April 26, 2017

Budget Travelerís Guide to Hotel Room Meals

We left the hotel room with plans for an affordable romantic dinner for two. Unfortunately, our spastic, but lovable Labrador had another agenda. When affection, toys and treats failed to stop her barking, we knew it was time to regroup. Our solution? Even more affordable in-room dining.

But pet travel isnít the only reason hotel room meals might be a necessity. A hectic business schedule, attempting vegan travel, a hectic business schedule and traveling with food allergies can all contribute to the need for in-room dining. When travel circumstances result in the need for hotel room meals, hereís how you can make the most of it.

Water:

There are several ways to use tap water while traveling, including breakfast cocktails, powdered protein drink mixing and even getting your laundry done on the fly. Add a little heat however, and this free travel essential can really go the distance. By creatively using hot water on vacation, you can whip up a sore throat treatment during a ski getaway, an easy dinner side in the microwave and create a hearty instant breakfast. Another great helpful water resource for travelers is the ice machine. Not only is it perfect for chilling that in-room bottle of champagne, you can also use it to create iced tea when temperatures are too balmy to enjoy hot beverages.

Fridge:

If youíre going to be somewhere for a few days, consider stocking your hotel fridge with a few flexible supplies. Frozen veggies work well enough for simple side dishes, cruditťs and dipping sauces are great for snacking and sandwich supplies are always a good idea when you need something to eat without too much effort. Itís also nice to have some healthier beverages like tomato juice, coconut water and almond milk available to avoid giving in to the soda selection from the vending machine.

Microwave:

There are a fair number of hotel room meals you can prepare in the microwave oven. From easy ramen recipes to saffron rice with veggie burgers and steamed veggies, there are plenty of things you can prepare that will be much healthier than anything youíll find at the fast food drive through line. Boxed pureed soups from the grocery store make a stylish sip-and-save lunch to go when microwaved and transferred to a travel mug. Oatmeal with water and frozen berries can become a steamy, healthy breakfast in minutes. With careful grocery shopping, you should easily be able to come up with enough variety to get you through a few days.

Coffee Maker:

Even if youíre short a microwave, you can still prepare a few hotel room meals in your coffee maker. Thereís always the ramen plan of course, but also oatmeal and even a slow-cooked, soft-boiled egg if you can be patient. I also like to make large batches of tea to enjoy with ice throughout the day.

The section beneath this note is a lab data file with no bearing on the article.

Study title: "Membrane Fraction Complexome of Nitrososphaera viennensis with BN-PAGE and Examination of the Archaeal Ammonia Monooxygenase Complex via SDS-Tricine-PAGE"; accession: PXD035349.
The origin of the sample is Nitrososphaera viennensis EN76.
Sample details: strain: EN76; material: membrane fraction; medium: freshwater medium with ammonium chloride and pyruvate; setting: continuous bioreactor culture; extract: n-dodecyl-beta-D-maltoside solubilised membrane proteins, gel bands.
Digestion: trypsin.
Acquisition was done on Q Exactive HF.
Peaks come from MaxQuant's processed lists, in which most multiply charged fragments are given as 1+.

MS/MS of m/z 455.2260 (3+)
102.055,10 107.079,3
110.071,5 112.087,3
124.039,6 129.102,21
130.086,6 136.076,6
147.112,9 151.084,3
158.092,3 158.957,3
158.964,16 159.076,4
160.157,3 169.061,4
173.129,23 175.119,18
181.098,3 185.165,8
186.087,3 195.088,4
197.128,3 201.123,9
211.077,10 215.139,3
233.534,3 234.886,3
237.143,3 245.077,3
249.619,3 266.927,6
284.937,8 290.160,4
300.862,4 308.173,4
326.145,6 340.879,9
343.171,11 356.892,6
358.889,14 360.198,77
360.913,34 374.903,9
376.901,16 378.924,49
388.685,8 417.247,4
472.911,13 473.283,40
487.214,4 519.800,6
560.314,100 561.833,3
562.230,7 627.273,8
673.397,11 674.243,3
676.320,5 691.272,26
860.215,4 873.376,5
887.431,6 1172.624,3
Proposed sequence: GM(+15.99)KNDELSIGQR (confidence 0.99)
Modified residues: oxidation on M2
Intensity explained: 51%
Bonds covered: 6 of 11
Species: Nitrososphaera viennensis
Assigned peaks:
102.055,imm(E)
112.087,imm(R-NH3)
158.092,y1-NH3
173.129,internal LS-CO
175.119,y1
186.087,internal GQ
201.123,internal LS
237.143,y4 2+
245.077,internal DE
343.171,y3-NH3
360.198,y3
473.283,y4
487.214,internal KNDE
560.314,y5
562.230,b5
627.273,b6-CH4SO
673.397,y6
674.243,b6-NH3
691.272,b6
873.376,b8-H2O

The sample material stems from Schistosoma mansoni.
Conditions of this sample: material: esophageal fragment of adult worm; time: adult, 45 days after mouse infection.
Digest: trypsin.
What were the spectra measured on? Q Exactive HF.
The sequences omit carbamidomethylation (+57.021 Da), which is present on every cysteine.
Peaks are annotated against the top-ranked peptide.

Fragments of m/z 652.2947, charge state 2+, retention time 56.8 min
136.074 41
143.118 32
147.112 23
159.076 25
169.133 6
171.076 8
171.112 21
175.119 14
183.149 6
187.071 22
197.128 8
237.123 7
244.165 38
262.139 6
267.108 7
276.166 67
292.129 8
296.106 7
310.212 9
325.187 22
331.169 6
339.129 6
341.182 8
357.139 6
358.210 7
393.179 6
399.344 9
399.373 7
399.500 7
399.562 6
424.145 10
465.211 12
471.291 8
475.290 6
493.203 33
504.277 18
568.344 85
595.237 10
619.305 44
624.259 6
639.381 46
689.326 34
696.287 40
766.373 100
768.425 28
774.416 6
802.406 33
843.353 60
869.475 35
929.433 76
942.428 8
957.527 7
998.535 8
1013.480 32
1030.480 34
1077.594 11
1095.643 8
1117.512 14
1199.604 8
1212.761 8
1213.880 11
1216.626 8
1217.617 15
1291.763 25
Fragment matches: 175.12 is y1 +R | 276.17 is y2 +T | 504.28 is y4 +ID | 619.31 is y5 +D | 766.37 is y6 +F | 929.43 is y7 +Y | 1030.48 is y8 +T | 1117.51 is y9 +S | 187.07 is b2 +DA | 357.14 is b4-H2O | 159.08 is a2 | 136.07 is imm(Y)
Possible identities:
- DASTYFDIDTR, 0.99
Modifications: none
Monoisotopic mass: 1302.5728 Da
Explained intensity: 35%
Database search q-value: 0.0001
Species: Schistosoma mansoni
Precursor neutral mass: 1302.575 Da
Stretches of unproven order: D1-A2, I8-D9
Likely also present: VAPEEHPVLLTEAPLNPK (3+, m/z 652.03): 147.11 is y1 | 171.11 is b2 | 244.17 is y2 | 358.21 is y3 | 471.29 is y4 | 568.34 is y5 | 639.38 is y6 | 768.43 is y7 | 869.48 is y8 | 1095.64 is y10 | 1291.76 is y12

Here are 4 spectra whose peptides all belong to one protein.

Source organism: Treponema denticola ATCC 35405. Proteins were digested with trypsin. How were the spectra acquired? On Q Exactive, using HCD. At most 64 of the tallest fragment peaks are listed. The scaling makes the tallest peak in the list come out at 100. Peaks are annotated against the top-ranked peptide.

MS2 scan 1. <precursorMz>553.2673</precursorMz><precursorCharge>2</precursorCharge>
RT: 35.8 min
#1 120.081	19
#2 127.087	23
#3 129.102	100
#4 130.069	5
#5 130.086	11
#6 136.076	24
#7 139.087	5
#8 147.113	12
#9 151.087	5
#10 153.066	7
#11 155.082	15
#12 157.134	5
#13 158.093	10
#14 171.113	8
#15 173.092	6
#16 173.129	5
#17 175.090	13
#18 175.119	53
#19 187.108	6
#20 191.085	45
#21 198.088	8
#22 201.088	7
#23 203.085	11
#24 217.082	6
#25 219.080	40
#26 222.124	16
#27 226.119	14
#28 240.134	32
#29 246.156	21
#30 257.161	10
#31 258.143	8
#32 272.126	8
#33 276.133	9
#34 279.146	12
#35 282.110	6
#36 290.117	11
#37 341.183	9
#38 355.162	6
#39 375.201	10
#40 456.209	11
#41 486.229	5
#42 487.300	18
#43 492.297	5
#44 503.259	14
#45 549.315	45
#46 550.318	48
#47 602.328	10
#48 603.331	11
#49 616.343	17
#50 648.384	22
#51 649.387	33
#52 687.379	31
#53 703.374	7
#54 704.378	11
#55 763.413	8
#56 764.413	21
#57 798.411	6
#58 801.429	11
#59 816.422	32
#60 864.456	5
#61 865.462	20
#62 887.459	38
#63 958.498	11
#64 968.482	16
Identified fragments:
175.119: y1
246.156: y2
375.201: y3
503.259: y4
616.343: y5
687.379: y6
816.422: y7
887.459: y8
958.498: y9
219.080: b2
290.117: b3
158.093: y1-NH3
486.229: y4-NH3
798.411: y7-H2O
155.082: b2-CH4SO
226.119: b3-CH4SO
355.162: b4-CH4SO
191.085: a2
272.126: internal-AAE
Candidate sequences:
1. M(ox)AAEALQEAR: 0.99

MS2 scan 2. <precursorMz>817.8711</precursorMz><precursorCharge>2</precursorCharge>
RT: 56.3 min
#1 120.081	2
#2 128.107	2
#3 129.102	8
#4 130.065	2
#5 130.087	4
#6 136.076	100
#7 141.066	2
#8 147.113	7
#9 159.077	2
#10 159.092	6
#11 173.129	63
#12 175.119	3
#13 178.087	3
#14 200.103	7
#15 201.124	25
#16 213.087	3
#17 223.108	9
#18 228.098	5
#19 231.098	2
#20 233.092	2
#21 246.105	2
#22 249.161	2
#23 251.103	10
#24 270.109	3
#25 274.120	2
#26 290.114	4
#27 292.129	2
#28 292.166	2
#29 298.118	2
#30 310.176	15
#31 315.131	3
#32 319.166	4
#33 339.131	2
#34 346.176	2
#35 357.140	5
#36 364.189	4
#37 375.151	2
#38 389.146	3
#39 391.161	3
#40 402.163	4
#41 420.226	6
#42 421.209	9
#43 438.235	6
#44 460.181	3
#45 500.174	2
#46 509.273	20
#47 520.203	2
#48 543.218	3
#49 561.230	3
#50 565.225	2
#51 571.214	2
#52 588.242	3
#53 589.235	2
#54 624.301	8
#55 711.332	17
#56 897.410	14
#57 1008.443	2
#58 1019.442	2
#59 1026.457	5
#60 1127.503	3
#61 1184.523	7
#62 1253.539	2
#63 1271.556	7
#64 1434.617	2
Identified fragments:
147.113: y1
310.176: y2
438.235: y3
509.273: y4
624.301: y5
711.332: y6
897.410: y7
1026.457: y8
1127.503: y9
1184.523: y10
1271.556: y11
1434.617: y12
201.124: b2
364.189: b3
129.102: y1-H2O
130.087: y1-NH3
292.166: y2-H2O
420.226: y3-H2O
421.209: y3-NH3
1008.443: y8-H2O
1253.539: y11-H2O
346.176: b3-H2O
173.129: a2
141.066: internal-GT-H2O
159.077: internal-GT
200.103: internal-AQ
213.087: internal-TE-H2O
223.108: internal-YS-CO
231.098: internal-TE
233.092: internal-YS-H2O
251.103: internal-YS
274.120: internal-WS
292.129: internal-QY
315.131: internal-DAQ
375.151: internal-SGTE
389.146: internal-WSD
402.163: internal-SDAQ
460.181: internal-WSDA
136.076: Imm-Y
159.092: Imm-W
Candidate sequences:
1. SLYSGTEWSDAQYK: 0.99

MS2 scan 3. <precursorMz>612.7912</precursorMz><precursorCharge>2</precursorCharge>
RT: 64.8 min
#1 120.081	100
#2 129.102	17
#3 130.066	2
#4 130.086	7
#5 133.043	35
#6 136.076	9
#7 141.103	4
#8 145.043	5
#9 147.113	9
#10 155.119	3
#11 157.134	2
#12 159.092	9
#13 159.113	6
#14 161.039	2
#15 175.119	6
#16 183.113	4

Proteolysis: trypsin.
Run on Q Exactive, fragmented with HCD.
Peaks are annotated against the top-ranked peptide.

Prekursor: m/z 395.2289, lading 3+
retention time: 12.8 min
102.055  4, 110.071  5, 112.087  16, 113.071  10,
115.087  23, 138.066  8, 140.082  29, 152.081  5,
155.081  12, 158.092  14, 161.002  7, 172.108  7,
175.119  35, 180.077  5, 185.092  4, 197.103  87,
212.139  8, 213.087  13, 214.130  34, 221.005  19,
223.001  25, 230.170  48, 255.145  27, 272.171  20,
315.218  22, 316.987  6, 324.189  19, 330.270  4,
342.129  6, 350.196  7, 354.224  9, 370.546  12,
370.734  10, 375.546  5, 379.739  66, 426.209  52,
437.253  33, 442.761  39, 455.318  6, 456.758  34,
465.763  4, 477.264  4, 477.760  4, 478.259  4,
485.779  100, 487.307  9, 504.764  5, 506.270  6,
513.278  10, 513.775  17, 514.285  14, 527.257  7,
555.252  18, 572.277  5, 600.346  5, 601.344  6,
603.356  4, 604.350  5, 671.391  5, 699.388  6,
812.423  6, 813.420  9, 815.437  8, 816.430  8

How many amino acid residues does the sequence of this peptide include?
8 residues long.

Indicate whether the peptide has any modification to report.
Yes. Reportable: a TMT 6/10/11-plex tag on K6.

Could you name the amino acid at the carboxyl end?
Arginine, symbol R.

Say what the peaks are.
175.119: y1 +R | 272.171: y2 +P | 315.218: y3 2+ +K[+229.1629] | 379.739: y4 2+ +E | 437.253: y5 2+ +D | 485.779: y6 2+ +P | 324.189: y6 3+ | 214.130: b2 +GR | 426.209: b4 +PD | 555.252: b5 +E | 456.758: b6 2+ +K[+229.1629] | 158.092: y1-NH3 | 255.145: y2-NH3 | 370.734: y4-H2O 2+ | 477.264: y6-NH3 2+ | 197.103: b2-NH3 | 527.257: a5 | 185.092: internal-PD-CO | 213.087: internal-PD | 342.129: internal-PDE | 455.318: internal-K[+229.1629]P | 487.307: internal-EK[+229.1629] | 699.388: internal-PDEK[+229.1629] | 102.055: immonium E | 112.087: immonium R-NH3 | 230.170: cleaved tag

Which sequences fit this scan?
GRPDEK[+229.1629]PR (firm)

Freebies:

There are number of freebies provided by hotels that you can use to make the most of your travel meal plan. First of all, the breakfast buffets are typically too large to take full advantage of if you need to get up early in the morning. Common items are oatmeal envelopes, whole-grain bagels with individual containers of peanut butter, whole fruit, yogurt containers and flavored tea packets. Boiled eggs also make frequent appearances. All of these can be enjoyed later in your room. For people like me who donít like huge meals early in the day, itís easier to eat closer to lunch.

Shopping:

While itís true there are certain things you can only shop for once you reach your destination, there a few items you can strategically purchase ahead of schedule. With limited packing space, I recommend leaning towards flat pack foods that come in envelopes. (See also: 7 Easy Lunch Ideas for Work) Gourmet tea bags, precooked packets of sandwich salmon, Tasty Bite envelopes of Indian food and packets of miso soup are all things you can easily tuck into an extra pocket of your messenger bag or carry-on luggage.

Preparedness:

Veteran travelers know that hurricane preparedness isnít the only kind you need to worry about. The more crowded your agenda, the more important it is to have your ducks in a row. Save money and stress by shipping protein bars, peanut-free snacks and other shelf-stable items directly to your hotel. This is particularly helpful for those with food sensitivities, busy schedules or under calorie restriction. If you know what grocery stores are nearby, decide ahead of time what items you might like to pick up. For stores that are nationwide such as Samís Club or Costco, my husband and I have favorite food items we know to pick up, such as hummus, chopped vegetables and simple salad supplies.

Gear:

This is more apt to work well on car trips. Granted when Iím on vacation, Iím more apt to enjoy a meal out. But when I have a business agenda or am traveling for family or medical events, itís easier for me to manage my time and calorie intake if I have most of what I need in my hotel room. Since walking in with grocery bags can feel a bit awkward, I tend to prefer rolling insulated bags or even an additional piece of rolling luggage. Other helpful gear items we favor include a multipurpose tool, a sandwich press, corkscrew and a can opener. We also carry our own zero waste lunch kits which include things like a bandana napkin, travel flatware and collapsible bowls.

Hotel room meals may not be fancy, but they are achievable. They are also a money-saving strategy that allow you to channel extra monies and energies into business objectives, medical procedures and even vacation attractions. What are some of your favorite hotel room meals?

Photo Credit: Theme Park Mom